Located in the seaside city of Kamakura in Japan’s Kanagawa Prefecture, the ready-constructed dwelling is named the Window House after the assortment of frameless openings that characterise its facade. It is adapted from a 2008 design developed for the brand by architect Kengo Kuma.
In order to test the prototype, the Minimalist retailer is inviting one person – along with their family or chosen flatmates – to live in the home for two years.
In exchange, the residents will be required to provide regular feedback to Muji’s researchers and designers about their living experience. The winner will be picked based on an application process.
With two storeys and a total floor area of at least 80 square metres, the house is the largest prefab dwelling so far from Muji.
The company’s previous models have included the Vertical House, created to fit into the narrow spaces of Japan’s cities, and three different holiday huts by designers Konstantin Grcic, Jasper Morrison and Naoto Fukasawa. Kuma also developed another design, the Tree House, for the company in 2009.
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The Window House can be configured to the size and orientation of the plot it is being placed on. It comes in sizes ranging from six by seven metres squared to 10 by seven metres squared.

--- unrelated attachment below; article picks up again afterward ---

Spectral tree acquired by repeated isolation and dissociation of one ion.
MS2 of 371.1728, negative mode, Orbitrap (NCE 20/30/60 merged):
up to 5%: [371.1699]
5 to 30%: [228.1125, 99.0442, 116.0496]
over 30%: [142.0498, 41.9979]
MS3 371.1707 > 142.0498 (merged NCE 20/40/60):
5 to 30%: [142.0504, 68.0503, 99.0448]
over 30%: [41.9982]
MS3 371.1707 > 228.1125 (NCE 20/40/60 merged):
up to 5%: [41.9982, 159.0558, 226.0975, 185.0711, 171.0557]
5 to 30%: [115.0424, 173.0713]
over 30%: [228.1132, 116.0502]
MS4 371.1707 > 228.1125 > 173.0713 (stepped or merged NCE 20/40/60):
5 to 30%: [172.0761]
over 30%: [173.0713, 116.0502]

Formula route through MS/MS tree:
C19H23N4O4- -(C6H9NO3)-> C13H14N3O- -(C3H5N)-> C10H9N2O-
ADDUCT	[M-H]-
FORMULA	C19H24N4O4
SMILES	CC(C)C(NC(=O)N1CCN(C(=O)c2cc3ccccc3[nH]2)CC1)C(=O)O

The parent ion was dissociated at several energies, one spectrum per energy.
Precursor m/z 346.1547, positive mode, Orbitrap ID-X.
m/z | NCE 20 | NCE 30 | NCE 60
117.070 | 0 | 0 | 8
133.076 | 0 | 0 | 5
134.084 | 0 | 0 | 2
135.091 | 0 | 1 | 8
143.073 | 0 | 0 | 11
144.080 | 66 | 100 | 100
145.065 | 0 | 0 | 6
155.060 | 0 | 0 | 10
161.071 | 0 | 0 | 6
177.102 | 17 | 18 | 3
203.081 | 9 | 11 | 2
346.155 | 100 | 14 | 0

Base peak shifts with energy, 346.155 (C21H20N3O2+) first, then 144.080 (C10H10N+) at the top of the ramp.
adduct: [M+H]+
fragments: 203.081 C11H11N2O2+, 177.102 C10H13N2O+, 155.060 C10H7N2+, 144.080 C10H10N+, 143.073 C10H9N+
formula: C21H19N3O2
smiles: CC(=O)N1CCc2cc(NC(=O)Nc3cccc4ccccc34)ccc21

With an exterior modelled after English stone country houses, the dwelling has a pitched roof, white walls and windows on all four sides. The windows are frameless and arranged to emphasise their irregular sizes.
For the competition winner, the house will be fully furnished with items from Muji. Although the competition is open to international entrants, it is a requirement that the winner be fluent in Japanese in order to fulfil their obligations as a test subject.
Muji previously ran a similar competition in 2012 when it was trialling Kuma’s Tree House.
The Window House will be located 15 minutes’ walk from Kamakura Station. The competition closes on August 31, and the winner will be notified in October. They will move into the house in March 2017.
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